The internet, a living graveyard

I stumbled across the blog today of Alex King, who wrote an article titled “We’ve made web development complicated” (see it here), which is something I’ve been thinking about recently (I also wrote a blog article about it called “Editing websites has never been more time-consuming” (see that here).

The most interesting thing about Alex’s blog though is that, well, he’s dead.

Alex died last year, according to a bio on the site.

alex king bio

I find this morbidly interesting, that I can read his articles, some about life, some about web design, all written by a guy who died quite recently. He was a contributor to WordPress, and created the share icon. The SHARE icon! This guy was awesome.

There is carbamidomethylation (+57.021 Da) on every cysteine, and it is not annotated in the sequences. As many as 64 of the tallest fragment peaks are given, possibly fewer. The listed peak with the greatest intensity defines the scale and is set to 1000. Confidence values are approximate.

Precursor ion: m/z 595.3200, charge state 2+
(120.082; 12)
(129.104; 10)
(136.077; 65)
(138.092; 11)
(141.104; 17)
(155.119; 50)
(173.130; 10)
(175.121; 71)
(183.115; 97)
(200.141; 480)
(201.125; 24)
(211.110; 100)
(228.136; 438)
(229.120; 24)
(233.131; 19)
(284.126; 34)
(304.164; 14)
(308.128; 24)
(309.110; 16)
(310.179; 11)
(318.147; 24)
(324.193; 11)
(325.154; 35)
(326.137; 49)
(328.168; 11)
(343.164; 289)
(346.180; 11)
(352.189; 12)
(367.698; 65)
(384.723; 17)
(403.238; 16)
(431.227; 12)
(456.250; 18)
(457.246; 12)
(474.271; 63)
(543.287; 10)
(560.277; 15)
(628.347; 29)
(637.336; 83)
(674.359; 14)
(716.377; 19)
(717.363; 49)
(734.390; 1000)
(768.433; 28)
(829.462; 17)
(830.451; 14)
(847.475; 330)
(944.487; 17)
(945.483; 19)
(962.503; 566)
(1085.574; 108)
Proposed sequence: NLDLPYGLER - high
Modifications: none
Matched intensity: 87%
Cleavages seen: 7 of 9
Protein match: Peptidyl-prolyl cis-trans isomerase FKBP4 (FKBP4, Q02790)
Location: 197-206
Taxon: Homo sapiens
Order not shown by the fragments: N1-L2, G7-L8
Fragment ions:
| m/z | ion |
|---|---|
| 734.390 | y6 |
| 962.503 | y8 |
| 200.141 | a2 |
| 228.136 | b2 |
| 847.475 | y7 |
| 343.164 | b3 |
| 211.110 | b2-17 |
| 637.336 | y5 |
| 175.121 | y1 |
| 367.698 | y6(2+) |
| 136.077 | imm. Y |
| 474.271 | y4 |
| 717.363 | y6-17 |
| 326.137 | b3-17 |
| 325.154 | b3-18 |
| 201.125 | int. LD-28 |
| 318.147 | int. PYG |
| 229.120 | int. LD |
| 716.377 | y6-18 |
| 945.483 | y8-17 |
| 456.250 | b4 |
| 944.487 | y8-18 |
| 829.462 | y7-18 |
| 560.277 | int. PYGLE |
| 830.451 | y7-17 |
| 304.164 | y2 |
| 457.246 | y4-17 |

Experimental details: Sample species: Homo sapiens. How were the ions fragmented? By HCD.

It got me thinking about how many blogs I see on a daily basis, and how many comments from people I see in comment boxes and on community sites like Stack Overflow. How many of those people are still alive?

The tips, feedback and articles we read could all have been written by people not alive any more, still there on the internet forever, like a living memory that they were alive, and have contributed something.

I wonder what it’ll be like when the Internet starts to outlive more and more people, what will happen to these blogs and comments from the deceased? Will they remain as long as someone’s paying the hosting? Even if they do remain, will articles by the deceased remain high in Google’s algorithm, or will they fade away into obscurity?